Seven hundred and sixty eight.
This is the number that were produced by Jaeger-LeCoultre in 2008 of the immensely popular re-edition of the 1968 (as opposed to the other 2008 re-edition of the 1965 version) Memovox Polaris diving watch. A 42mm stainless steel piece with sweep centre seconds hand, date and alarm, it contained the Calibre 956, lumed hands and markers, and a bi-directional bezel operated.
In line with its 1968 parent E859, this 2008 re-edition had an acrylic crystal that added to its ‘modern-vintage’ look. This was an incredibly well received watch and now, as was the case then, it is still a difficult watch to find, albeit it now not on the new market.
This, Horologium readers, is a prototype of the 2008 re-edition.
For those who do not know, the original 1960s Memovox Polaris diving watch had a patented triple-back case to improve the quality of the alarm and for water resistance. With a total production run of 1714 pieces between 1975-1970, the original rates highly not only for collectors of vintage Jaeger-LeCoultres, but also for diving watch enthusiasts. This is one of those ‘milestone’ watches for which the much abused word ‘iconic’, whose misuse should, perhaps, incur a financial penalty every time it is trotted out with little thought as to its actual meaning, is actually appropriate.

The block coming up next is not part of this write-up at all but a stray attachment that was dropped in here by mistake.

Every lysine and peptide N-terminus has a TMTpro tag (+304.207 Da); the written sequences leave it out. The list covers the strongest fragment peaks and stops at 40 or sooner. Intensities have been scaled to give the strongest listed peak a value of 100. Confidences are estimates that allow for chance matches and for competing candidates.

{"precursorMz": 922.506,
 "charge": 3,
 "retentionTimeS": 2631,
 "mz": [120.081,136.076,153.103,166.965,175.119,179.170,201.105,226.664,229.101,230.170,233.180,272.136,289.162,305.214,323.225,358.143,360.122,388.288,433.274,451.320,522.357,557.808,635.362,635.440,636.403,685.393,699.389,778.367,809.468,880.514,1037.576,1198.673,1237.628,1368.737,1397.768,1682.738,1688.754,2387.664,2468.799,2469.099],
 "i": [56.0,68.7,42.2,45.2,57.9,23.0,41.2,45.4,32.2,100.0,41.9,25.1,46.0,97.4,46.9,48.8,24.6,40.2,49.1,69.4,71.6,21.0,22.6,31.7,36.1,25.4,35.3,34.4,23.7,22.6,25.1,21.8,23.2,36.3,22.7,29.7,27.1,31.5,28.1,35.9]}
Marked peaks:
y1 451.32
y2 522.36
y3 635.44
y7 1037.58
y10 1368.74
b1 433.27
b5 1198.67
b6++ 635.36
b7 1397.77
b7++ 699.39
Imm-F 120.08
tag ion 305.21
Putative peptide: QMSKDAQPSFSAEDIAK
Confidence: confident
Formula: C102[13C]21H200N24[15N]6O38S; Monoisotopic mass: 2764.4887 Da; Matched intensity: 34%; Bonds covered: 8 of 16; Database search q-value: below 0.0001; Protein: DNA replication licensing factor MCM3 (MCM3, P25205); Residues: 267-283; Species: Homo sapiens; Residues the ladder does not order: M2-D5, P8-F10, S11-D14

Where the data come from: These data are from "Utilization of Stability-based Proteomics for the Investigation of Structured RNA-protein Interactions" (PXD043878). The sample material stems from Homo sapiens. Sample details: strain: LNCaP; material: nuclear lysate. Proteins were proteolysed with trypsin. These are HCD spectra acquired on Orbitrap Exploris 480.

As you can see, even on this prototype there is a diving helmet engraving, as well as the all important ‘out of series’ absence of a number.
This is a well-loved and well worn piece, as befitting a prototype, and it was a very unexpected pleasure to be able to shown it earlier this year by its owner and Pierre-Etienne Durand, Jaeger-LeCoultre’s Brand Manager (Australia & NZ), who suggested that we might wish to see what was on the wrist of the gentleman who was in the room with us. To see any watch prototype is special, but to my mind, to cross paths quite randomly ‘in the wild’ with one that is still being worn by someone who was involved with it, is even more special.